Thursday, July 25, 2013

Eating Omily: Not my Favourite; Just Favas

Ever since reading Alice Waters' description of fava beans as 'more than worth the effort!', I've bought them.  Once a year.  Yes, they're delicious, and yes, they have such a short season that they're a special Summer treat that helps to root me into the year...but more than worth the effort?  I'm not sure I'm convinced.

This is what fava beans look like in the pod.  At Union Square, they go for close to $5 a pound, which is more than I pay for heirloom tomatoes, though less than I pay for cherries some of the time
Of course, you can't eat them like this: the fava beans are inside these pods...which are weird and fuzzy inside.  If someone had told me a fava spider spins each individual pod full of webs and that's how they got that way, I'd believe them.  It takes a bit of effort to get each bean out of each pod: the pods are tough, and don't easily split all the way down the middle.  Sometimes there are only one or two beans in a pod.  It's rare that it's totally full, but it happens sometimes
Eventually, your fingernails feel defiled with fava bean pod juice, and you have a neat pile of fava beans far smaller than the pile of fava bean pods.
Ok, that was a bit of work, but NOW you can eat them, and they'll be fabulous, right?  WRONG!

Each bean is still inside of a thick, bitter skin.  Apparently they're sometimes left on in meditaranian cooking, but Alice Waters says to remove them, and I always do.  So now you boil water, dump the beans in, wait a few second, pull out a hot bean, cut a slit in it with a knife, and squeeze. If the bean slides out of the skin, you drain all the beans, and let them cool.  If not, you try another bean in a few more seconds.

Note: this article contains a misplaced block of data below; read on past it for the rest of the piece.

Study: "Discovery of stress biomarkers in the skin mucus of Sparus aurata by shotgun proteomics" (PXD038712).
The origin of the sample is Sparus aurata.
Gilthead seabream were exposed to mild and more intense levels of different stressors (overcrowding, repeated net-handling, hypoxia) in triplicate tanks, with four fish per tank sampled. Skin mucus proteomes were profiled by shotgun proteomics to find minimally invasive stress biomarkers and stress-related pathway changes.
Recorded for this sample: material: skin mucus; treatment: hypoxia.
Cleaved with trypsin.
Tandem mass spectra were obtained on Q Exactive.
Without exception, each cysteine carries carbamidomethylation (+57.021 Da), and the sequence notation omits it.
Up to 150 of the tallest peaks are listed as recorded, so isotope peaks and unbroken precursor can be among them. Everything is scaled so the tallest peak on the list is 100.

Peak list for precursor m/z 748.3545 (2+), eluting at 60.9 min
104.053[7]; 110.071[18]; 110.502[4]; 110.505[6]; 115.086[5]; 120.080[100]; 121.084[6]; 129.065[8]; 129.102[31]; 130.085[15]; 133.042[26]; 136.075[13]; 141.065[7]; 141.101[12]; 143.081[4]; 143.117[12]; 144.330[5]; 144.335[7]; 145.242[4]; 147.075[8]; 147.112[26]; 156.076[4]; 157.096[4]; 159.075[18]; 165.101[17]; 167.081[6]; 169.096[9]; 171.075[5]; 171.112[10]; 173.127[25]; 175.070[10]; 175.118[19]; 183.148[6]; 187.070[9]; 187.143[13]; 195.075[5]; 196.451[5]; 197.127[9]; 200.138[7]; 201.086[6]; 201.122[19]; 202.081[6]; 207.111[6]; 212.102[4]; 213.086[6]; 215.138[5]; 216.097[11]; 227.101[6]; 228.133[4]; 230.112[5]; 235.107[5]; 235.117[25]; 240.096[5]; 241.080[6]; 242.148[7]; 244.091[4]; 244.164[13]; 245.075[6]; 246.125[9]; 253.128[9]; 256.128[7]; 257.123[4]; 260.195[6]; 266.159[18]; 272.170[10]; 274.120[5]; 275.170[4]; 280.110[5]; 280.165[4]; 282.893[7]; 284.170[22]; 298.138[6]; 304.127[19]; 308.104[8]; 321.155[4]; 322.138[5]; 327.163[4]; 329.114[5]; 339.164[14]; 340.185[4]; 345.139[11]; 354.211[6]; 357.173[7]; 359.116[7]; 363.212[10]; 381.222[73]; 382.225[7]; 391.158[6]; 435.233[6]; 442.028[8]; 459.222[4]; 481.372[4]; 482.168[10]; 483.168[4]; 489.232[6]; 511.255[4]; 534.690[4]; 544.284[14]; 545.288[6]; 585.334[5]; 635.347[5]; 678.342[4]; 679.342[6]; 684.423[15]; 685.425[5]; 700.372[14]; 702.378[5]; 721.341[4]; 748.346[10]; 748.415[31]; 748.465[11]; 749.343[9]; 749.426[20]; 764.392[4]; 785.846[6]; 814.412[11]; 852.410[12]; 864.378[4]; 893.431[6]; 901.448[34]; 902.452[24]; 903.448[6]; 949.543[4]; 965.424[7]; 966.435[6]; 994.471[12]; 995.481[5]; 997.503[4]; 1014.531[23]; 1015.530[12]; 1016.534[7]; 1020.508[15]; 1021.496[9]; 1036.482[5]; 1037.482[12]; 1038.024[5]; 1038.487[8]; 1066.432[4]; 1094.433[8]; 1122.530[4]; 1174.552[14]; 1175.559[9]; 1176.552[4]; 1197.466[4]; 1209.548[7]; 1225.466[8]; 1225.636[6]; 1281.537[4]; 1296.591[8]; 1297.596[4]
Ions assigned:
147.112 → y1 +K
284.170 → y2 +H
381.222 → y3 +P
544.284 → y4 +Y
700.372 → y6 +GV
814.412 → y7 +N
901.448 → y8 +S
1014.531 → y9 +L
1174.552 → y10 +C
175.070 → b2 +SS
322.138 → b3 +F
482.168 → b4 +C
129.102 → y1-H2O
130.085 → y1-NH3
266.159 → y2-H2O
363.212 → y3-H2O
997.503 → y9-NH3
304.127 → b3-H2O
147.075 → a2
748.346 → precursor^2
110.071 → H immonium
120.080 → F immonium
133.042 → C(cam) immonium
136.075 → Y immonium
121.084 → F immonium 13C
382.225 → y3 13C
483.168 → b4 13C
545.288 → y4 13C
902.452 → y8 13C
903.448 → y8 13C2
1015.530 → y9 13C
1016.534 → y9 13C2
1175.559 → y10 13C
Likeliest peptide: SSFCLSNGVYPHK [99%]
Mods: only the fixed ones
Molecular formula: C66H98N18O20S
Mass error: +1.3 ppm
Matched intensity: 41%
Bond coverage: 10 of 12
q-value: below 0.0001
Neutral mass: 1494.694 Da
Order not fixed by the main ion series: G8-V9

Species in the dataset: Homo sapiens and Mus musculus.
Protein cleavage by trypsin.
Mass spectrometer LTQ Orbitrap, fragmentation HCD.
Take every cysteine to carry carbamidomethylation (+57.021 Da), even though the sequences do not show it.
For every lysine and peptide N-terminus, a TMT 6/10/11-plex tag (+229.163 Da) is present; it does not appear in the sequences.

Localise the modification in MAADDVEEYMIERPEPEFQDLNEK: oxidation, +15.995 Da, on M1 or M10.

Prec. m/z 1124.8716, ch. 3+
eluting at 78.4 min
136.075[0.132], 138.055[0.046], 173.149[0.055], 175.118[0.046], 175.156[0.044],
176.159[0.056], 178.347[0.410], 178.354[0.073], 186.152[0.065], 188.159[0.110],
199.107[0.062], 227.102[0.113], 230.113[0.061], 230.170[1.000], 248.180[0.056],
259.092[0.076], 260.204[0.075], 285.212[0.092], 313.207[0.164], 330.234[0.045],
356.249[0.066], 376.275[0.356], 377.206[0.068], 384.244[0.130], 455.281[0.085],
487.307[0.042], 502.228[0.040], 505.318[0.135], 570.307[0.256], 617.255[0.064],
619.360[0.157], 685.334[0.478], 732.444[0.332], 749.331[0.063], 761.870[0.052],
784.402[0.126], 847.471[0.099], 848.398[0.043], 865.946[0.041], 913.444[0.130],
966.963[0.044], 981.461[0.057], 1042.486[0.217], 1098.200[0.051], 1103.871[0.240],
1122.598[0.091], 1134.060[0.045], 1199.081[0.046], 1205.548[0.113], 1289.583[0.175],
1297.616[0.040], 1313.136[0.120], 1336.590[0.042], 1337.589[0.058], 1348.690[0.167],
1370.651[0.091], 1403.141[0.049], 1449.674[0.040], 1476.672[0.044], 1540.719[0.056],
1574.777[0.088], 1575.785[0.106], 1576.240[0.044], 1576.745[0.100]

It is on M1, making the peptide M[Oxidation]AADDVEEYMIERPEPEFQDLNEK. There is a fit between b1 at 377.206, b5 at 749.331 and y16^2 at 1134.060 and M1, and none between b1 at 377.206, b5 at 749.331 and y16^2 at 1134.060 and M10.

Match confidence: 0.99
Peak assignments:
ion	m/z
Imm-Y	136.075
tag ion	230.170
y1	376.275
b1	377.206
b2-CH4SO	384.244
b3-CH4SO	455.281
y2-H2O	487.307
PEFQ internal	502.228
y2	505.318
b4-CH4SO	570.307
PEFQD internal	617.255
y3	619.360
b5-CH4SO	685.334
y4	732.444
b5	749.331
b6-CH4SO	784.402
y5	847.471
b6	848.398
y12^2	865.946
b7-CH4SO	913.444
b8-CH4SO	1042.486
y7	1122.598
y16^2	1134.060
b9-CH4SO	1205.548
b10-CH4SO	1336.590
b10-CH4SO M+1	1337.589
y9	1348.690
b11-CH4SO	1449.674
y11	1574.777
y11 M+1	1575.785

Each bean must be slit, and squeezed to remove it from its bitter skin, leaving behind a pile of bitter skins, yes, bigger, than the pile of gleaming spring green-yellow beans.  Yes, now, you can eat them.  But wait!  You have to cook them first.  Alice Waters suggests a puree:
A few tablespoons of olive oil, a rosemary branch, a sliced clove of garlic, and the fava beans go into the pot.  Keep an eye on things: if the beans look dry, add water.  Keep the lid on, and be patient.  It takes a while for them to get tender enough.  You should be able to mash one into a smooth puree with the back of your spoon.

When that happens, drain them (again), and puree them with a spoon, adding really good olive oil, and a little cooking liquid if necessary to thin out the puree. Enjoy with toast.

No, really, really, enjoy them.  You earned it!

Will you try fava bean puree this year, or does this sound like just too much?   You'll never know until you taste it!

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